Every state has a different process for gaining your compact license. 

However, in most cases, if you meet the PSOR requirements as well as the Universal Licensing Requirements (ULR), you will be issued a multi-state license (read compact license) when your registration with the BON is complete. 

Compact License ULR Requirements
source: nursecompact.com

Keep in mind there are some states that require you to “upgrade” to a multi-state license. Be sure to check with your particular BON for their exact process requirements. 

Valid proof of PSOR is any of the following documents with your name and residence in a participating compact state: 

Proof of Residence Compact License
source: nursecompact.com

Compact Nursing License States Infographic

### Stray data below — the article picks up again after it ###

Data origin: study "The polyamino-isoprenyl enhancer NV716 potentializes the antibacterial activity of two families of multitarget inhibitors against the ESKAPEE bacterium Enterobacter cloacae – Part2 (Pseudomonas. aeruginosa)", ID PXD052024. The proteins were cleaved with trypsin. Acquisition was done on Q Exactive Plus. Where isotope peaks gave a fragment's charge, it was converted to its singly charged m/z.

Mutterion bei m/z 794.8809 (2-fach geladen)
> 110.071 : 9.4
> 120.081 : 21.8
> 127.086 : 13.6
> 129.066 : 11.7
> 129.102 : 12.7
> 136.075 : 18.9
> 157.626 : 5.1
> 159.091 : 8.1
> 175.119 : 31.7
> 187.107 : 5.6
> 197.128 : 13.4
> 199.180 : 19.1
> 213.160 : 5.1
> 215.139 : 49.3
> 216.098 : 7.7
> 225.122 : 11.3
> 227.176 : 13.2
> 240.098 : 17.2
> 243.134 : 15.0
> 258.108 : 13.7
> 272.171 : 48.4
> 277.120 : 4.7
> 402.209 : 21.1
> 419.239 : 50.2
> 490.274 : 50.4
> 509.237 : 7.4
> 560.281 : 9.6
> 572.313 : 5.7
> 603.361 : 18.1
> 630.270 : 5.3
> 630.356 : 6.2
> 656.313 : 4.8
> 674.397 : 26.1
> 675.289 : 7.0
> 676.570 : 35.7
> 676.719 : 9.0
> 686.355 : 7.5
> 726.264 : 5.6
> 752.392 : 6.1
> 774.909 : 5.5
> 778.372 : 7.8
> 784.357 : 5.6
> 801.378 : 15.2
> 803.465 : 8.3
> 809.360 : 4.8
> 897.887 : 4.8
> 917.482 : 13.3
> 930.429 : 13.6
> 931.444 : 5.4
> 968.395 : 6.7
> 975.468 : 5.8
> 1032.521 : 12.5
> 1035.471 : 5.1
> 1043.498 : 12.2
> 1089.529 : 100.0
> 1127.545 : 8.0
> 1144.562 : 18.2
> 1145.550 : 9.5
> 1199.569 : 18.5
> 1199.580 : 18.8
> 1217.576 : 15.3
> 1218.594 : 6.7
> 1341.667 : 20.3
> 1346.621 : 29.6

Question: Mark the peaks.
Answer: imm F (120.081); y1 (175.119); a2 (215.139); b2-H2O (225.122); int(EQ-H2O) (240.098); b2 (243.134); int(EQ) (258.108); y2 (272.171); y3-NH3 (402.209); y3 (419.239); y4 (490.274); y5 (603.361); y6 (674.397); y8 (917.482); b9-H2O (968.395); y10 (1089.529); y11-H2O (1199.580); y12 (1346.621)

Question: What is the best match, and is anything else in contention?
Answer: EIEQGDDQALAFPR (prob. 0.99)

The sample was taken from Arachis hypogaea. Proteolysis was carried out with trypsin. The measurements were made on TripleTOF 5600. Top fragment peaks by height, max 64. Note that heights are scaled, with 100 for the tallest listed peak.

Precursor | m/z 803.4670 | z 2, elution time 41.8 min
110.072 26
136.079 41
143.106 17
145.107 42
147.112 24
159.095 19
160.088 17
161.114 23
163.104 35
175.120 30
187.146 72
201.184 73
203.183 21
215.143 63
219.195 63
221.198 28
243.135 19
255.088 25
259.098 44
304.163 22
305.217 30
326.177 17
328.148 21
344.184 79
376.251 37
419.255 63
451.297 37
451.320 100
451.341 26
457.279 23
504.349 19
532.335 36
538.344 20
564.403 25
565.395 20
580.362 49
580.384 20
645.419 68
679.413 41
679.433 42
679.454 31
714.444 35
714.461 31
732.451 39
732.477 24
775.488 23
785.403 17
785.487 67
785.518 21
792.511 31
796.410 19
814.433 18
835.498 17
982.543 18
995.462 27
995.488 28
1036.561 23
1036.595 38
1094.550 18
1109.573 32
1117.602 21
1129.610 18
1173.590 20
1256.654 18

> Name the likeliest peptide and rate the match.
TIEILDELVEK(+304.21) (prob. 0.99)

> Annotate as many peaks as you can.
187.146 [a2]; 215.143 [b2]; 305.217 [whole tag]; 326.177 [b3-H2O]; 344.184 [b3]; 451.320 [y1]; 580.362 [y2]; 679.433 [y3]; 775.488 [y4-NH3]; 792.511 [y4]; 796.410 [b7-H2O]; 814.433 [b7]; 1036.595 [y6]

Compact Nursing License States Infographic

Summary

If you live in the U.S. and are a resident of one of the 41 states participating in the NLC, you are eligible for a nursing compact license. 

This license gives you the flexibility to travel and work in other states with ease. 

What are the nursing compact license states?

The 41 states or jurisdictions currently participating in the Nursling License Compact are:

• Alabama
• Arizona
• Arkansas
• Colorado
• Delaware
• Florida
• Georgia
• Guam
• Idaho
• Indiana
• Iowa
• Kansas
• Kentucky
• Louisiana
• Maine
• Maryland
• Missisipi
• Missouri
• Montana
• Nebraska
• New Hampshire
• New Jersey
• New Mexico
• North Carolina
• North Dakota
• Ohio
• Oklahoma
• Pennsylvania
• South Carolina
• South Dakota
• Tennessee
• Texas
• Utah
• Vermont
• Virginia
• Virgin Islands
• Washington
• West Virginia
• Wisconsin
• Wyoming